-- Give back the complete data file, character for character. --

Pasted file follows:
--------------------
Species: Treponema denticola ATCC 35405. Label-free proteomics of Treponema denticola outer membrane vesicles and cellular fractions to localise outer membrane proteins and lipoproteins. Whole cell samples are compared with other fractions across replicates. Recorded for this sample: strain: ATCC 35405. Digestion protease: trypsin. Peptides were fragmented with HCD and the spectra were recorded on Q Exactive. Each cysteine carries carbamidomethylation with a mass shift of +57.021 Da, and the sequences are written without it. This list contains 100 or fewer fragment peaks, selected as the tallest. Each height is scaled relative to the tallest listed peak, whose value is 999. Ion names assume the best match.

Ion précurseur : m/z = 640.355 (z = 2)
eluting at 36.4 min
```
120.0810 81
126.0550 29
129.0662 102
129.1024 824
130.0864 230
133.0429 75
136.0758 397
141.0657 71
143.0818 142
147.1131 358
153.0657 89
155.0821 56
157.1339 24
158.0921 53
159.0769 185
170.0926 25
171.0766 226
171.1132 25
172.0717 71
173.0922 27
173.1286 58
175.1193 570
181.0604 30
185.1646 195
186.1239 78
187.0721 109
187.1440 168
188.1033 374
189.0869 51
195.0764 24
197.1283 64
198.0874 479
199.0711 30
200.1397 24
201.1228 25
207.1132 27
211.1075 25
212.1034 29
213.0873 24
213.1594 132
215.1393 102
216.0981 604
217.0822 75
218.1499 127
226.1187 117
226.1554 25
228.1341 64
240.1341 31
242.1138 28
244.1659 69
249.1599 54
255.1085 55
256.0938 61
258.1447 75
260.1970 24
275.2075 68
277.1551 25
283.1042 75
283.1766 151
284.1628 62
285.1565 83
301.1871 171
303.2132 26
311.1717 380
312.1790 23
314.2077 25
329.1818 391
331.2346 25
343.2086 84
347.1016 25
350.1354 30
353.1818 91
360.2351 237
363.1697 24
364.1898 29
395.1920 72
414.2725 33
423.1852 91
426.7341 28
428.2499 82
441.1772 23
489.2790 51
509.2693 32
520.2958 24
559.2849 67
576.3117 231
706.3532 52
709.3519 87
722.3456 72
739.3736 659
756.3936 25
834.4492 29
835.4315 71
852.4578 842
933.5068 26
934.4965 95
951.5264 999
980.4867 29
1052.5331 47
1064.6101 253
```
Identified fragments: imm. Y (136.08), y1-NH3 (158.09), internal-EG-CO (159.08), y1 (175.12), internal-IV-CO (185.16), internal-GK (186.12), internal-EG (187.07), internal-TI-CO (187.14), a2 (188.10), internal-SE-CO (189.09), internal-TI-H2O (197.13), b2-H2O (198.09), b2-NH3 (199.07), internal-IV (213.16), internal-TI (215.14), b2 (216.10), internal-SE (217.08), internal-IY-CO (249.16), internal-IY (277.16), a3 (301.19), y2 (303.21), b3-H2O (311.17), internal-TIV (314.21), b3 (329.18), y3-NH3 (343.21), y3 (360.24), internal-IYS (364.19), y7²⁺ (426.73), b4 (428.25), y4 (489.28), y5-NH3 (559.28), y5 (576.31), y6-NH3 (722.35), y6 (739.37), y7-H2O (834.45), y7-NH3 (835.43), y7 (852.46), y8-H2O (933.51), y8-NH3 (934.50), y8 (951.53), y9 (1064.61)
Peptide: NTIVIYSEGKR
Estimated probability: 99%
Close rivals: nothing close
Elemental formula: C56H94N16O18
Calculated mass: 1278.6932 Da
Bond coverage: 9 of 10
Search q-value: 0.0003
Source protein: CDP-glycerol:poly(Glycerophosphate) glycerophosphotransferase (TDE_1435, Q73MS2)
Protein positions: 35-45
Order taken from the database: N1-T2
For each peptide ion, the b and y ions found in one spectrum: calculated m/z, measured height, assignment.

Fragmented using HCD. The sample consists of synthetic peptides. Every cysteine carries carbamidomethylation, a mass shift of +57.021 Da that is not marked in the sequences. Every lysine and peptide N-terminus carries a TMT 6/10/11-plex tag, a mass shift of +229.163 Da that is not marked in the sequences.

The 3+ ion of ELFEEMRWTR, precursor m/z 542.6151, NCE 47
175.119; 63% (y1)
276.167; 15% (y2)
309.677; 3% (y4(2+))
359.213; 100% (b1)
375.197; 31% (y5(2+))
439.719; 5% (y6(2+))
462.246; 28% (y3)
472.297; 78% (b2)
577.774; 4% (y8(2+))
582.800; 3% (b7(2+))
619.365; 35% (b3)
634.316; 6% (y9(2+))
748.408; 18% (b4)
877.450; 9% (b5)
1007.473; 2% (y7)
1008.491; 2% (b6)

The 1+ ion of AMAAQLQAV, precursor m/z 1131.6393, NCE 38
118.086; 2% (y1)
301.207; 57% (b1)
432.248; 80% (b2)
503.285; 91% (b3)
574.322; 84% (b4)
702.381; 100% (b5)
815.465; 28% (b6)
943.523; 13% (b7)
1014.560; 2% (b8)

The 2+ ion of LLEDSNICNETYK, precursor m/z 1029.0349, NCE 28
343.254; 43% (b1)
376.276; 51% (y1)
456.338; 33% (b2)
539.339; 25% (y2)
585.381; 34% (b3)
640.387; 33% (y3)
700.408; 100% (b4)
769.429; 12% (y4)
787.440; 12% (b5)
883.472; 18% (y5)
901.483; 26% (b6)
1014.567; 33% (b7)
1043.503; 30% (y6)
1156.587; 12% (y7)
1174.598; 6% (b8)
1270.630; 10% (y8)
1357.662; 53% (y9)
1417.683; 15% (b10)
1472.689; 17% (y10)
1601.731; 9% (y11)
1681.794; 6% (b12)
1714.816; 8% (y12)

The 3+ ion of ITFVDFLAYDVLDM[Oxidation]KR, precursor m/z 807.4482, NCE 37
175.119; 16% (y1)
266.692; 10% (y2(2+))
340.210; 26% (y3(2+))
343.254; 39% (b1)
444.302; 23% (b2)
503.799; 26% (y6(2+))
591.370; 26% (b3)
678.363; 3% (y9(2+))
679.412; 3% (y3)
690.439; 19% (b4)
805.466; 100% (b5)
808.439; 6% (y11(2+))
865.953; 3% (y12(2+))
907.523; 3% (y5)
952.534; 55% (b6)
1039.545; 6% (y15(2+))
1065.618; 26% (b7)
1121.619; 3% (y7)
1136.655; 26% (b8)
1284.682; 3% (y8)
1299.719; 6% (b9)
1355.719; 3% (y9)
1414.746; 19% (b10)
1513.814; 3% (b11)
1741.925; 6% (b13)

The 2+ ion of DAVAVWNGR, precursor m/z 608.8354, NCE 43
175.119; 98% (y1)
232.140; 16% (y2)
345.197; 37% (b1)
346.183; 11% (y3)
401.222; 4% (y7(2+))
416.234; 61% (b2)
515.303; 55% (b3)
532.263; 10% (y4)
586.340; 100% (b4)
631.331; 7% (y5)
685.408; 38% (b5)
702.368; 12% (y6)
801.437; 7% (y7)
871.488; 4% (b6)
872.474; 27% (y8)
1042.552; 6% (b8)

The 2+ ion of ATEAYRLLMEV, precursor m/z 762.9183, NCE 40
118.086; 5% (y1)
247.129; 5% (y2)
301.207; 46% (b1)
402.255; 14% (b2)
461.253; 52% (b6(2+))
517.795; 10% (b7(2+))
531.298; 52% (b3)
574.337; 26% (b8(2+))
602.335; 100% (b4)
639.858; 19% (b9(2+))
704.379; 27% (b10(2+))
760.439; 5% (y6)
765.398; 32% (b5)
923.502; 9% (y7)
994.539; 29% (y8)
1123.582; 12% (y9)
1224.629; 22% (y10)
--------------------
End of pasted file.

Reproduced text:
Species: Treponema denticola ATCC 35405. Label-free proteomics of Treponema denticola outer membrane vesicles and cellular fractions to localise outer membrane proteins and lipoproteins. Whole cell samples are compared with other fractions across replicates. Recorded for this sample: strain: ATCC 35405. Digestion protease: trypsin. Peptides were fragmented with HCD and the spectra were recorded on Q Exactive. Each cysteine carries carbamidomethylation with a mass shift of +57.021 Da, and the sequences are written without it. This list contains 100 or fewer fragment peaks, selected as the tallest. Each height is scaled relative to the tallest listed peak, whose value is 999. Ion names assume the best match.

Ion précurseur : m/z = 640.355 (z = 2)
eluting at 36.4 min
```
120.0810 81
126.0550 29
129.0662 102
129.1024 824
130.0864 230
133.0429 75
136.0758 397
141.0657 71
143.0818 142
147.1131 358
153.0657 89
155.0821 56
157.1339 24
158.0921 53
159.0769 185
170.0926 25
171.0766 226
171.1132 25
172.0717 71
173.0922 27
173.1286 58
175.1193 570
181.0604 30
185.1646 195
186.1239 78
187.0721 109
187.1440 168
188.1033 374
189.0869 51
195.0764 24
197.1283 64
198.0874 479
199.0711 30
200.1397 24
201.1228 25
207.1132 27
211.1075 25
212.1034 29
213.0873 24
213.1594 132
215.1393 102
216.0981 604
217.0822 75
218.1499 127
226.1187 117
226.1554 25
228.1341 64
240.1341 31
242.1138 28
244.1659 69
249.1599 54
255.1085 55
256.0938 61
258.1447 75
260.1970 24
275.2075 68
277.1551 25
283.1042 75
283.1766 151
284.1628 62
285.1565 83
301.1871 171
303.2132 26
311.1717 380
312.1790 23
314.2077 25
329.1818 391
331.2346 25
343.2086 84
347.1016 25
350.1354 30
353.1818 91
360.2351 237
363.1697 24
364.1898 29
395.1920 72
414.2725 33
423.1852 91
426.7341 28
428.2499 82
441.1772 23
489.2790 51
509.2693 32
520.2958 24
559.2849 67
576.3117 231
706.3532 52
709.3519 87
722.3456 72
739.3736 659
756.3936 25
834.4492 29
835.4315 71
852.4578 842
933.5068 26
934.4965 95
951.5264 999
980.4867 29
1052.5331 47
1064.6101 253
```
Identified fragments: imm. Y (136.08), y1-NH3 (158.09), internal-EG-CO (159.08), y1 (175.12), internal-IV-CO (185.16), internal-GK (186.12), internal-EG (187.07), internal-TI-CO (187.14), a2 (188.10), internal-SE-CO (189.09), internal-TI-H2O (197.13), b2-H2O (198.09), b2-NH3 (199.07), internal-IV (213.16), internal-TI (215.14), b2 (216.10), internal-SE (217.08), internal-IY-CO (249.16), internal-IY (277.16), a3 (301.19), y2 (303.21), b3-H2O (311.17), internal-TIV (314.21), b3 (329.18), y3-NH3 (343.21), y3 (360.24), internal-IYS (364.19), y7²⁺ (426.73), b4 (428.25), y4 (489.28), y5-NH3 (559.28), y5 (576.31), y6-NH3 (722.35), y6 (739.37), y7-H2O (834.45), y7-NH3 (835.43), y7 (852.46), y8-H2O (933.51), y8-NH3 (934.50), y8 (951.53), y9 (1064.61)
Peptide: NTIVIYSEGKR
Estimated probability: 99%
Close rivals: nothing close
Elemental formula: C56H94N16O18
Calculated mass: 1278.6932 Da
Bond coverage: 9 of 10
Search q-value: 0.0003
Source protein: CDP-glycerol:poly(Glycerophosphate) glycerophosphotransferase (TDE_1435, Q73MS2)
Protein positions: 35-45
Order taken from the database: N1-T2
For each peptide ion, the b and y ions found in one spectrum: calculated m/z, measured height, assignment.

Fragmented using HCD. The sample consists of synthetic peptides. Every cysteine carries carbamidomethylation, a mass shift of +57.021 Da that is not marked in the sequences. Every lysine and peptide N-terminus carries a TMT 6/10/11-plex tag, a mass shift of +229.163 Da that is not marked in the sequences.

The 3+ ion of ELFEEMRWTR, precursor m/z 542.6151, NCE 47
175.119; 63% (y1)
276.167; 15% (y2)
309.677; 3% (y4(2+))
359.213; 100% (b1)
375.197; 31% (y5(2+))
439.719; 5% (y6(2+))
462.246; 28% (y3)
472.297; 78% (b2)
577.774; 4% (y8(2+))
582.800; 3% (b7(2+))
619.365; 35% (b3)
634.316; 6% (y9(2+))
748.408; 18% (b4)
877.450; 9% (b5)
1007.473; 2% (y7)
1008.491; 2% (b6)

The 1+ ion of AMAAQLQAV, precursor m/z 1131.6393, NCE 38
118.086; 2% (y1)
301.207; 57% (b1)
432.248; 80% (b2)
503.285; 91% (b3)
574.322; 84% (b4)
702.381; 100% (b5)
815.465; 28% (b6)
943.523; 13% (b7)
1014.560; 2% (b8)

The 2+ ion of LLEDSNICNETYK, precursor m/z 1029.0349, NCE 28
343.254; 43% (b1)
376.276; 51% (y1)
456.338; 33% (b2)
539.339; 25% (y2)
585.381; 34% (b3)
640.387; 33% (y3)
700.408; 100% (b4)
769.429; 12% (y4)
787.440; 12% (b5)
883.472; 18% (y5)
901.483; 26% (b6)
1014.567; 33% (b7)
1043.503; 30% (y6)
1156.587; 12% (y7)
1174.598; 6% (b8)
1270.630; 10% (y8)
1357.662; 53% (y9)
1417.683; 15% (b10)
1472.689; 17% (y10)
1601.731; 9% (y11)
1681.794; 6% (b12)
1714.816; 8% (y12)

The 3+ ion of ITFVDFLAYDVLDM[Oxidation]KR, precursor m/z 807.4482, NCE 37
175.119; 16% (y1)
266.692; 10% (y2(2+))
340.210; 26% (y3(2+))
343.254; 39% (b1)
444.302; 23% (b2)
503.799; 26% (y6(2+))
591.370; 26% (b3)
678.363; 3% (y9(2+))
679.412; 3% (y3)
690.439; 19% (b4)
805.466; 100% (b5)
808.439; 6% (y11(2+))
865.953; 3% (y12(2+))
907.523; 3% (y5)
952.534; 55% (b6)
1039.545; 6% (y15(2+))
1065.618; 26% (b7)
1121.619; 3% (y7)
1136.655; 26% (b8)
1284.682; 3% (y8)
1299.719; 6% (b9)
1355.719; 3% (y9)
1414.746; 19% (b10)
1513.814; 3% (b11)
1741.925; 6% (b13)

The 2+ ion of DAVAVWNGR, precursor m/z 608.8354, NCE 43
175.119; 98% (y1)
232.140; 16% (y2)
345.197; 37% (b1)
346.183; 11% (y3)
401.222; 4% (y7(2+))
416.234; 61% (b2)
515.303; 55% (b3)
532.263; 10% (y4)
586.340; 100% (b4)
631.331; 7% (y5)
685.408; 38% (b5)
702.368; 12% (y6)
801.437; 7% (y7)
871.488; 4% (b6)
872.474; 27% (y8)
1042.552; 6% (b8)

The 2+ ion of ATEAYRLLMEV, precursor m/z 762.9183, NCE 40
118.086; 5% (y1)
247.129; 5% (y2)
301.207; 46% (b1)
402.255; 14% (b2)
461.253; 52% (b6(2+))
517.795; 10% (b7(2+))
531.298; 52% (b3)
574.337; 26% (b8(2+))
602.335; 100% (b4)
639.858; 19% (b9(2+))
704.379; 27% (b10(2+))
760.439; 5% (y6)
765.398; 32% (b5)
923.502; 9% (y7)
994.539; 29% (y8)
1123.582; 12% (y9)
1224.629; 22% (y10)